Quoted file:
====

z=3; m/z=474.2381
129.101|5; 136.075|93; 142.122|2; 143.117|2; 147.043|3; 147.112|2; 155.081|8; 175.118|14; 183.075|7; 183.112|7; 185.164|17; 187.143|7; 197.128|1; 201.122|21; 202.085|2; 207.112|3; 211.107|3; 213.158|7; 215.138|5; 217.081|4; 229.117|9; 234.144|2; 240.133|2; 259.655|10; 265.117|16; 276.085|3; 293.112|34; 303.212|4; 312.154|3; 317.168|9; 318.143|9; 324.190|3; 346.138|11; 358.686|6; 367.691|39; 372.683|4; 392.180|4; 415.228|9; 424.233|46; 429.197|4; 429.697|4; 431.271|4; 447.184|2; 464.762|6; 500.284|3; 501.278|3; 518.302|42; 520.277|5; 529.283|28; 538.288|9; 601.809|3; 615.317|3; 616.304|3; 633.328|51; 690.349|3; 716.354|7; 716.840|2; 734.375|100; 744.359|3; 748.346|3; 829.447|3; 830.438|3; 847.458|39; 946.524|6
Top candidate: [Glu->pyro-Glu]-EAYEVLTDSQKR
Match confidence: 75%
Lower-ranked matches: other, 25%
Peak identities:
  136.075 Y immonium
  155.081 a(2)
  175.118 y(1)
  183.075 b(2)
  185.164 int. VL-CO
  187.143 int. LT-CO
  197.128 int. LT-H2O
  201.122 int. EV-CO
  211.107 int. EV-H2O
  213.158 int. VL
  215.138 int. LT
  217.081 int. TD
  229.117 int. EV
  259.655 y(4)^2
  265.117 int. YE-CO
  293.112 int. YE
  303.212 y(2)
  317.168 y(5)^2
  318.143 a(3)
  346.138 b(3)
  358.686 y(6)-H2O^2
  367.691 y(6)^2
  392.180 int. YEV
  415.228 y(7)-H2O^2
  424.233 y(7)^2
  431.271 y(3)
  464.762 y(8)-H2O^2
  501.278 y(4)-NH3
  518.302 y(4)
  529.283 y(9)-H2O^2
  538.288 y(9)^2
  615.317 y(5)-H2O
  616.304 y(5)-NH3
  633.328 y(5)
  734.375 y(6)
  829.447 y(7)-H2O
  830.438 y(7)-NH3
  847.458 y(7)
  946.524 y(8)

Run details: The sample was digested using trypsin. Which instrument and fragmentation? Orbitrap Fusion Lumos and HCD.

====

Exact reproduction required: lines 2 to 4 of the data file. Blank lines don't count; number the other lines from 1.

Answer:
129.101|5; 136.075|93; 142.122|2; 143.117|2; 147.043|3; 147.112|2; 155.081|8; 175.118|14; 183.075|7; 183.112|7; 185.164|17; 187.143|7; 197.128|1; 201.122|21; 202.085|2; 207.112|3; 211.107|3; 213.158|7; 215.138|5; 217.081|4; 229.117|9; 234.144|2; 240.133|2; 259.655|10; 265.117|16; 276.085|3; 293.112|34; 303.212|4; 312.154|3; 317.168|9; 318.143|9; 324.190|3; 346.138|11; 358.686|6; 367.691|39; 372.683|4; 392.180|4; 415.228|9; 424.233|46; 429.197|4; 429.697|4; 431.271|4; 447.184|2; 464.762|6; 500.284|3; 501.278|3; 518.302|42; 520.277|5; 529.283|28; 538.288|9; 601.809|3; 615.317|3; 616.304|3; 633.328|51; 690.349|3; 716.354|7; 716.840|2; 734.375|100; 744.359|3; 748.346|3; 829.447|3; 830.438|3; 847.458|39; 946.524|6
Top candidate: [Glu->pyro-Glu]-EAYEVLTDSQKR
Match confidence: 75%